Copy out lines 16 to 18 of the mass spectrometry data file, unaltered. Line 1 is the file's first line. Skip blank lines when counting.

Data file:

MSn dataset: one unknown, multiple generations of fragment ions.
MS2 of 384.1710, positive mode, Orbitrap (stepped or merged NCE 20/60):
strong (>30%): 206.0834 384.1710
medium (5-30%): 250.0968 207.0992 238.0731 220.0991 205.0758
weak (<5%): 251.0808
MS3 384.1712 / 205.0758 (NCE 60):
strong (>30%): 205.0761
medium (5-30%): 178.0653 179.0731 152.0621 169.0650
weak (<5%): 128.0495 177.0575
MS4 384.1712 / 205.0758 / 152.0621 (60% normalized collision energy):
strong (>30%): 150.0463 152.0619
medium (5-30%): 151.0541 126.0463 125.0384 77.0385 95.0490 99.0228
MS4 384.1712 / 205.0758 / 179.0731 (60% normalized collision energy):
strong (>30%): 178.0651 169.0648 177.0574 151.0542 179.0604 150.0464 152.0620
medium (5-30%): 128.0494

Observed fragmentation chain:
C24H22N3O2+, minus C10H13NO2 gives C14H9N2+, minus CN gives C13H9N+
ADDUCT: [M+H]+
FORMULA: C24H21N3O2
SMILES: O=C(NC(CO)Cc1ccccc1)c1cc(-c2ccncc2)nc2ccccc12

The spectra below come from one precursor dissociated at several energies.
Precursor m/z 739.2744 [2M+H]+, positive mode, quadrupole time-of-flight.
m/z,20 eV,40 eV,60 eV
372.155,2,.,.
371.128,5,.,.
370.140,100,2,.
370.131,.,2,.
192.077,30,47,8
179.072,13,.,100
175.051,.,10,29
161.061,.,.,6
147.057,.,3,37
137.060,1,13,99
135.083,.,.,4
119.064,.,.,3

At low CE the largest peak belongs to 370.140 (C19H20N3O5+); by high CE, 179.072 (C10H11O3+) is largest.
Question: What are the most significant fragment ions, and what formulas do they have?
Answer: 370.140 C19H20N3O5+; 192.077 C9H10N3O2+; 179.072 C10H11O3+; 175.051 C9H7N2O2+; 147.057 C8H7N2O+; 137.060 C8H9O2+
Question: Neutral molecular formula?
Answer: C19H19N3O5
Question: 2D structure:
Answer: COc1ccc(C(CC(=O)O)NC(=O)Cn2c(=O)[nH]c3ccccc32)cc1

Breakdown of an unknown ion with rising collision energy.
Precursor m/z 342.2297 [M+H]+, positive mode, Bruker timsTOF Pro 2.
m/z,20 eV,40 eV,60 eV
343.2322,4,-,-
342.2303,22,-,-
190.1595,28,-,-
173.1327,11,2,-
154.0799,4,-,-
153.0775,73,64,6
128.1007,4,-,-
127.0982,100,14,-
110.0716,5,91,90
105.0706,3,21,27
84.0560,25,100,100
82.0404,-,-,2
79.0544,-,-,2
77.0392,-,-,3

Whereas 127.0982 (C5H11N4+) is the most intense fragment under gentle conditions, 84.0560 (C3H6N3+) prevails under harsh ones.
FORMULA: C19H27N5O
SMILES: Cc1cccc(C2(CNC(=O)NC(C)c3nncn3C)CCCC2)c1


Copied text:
Observed fragmentation chain:
C24H22N3O2+, minus C10H13NO2 gives C14H9N2+, minus CN gives C13H9N+
ADDUCT: [M+H]+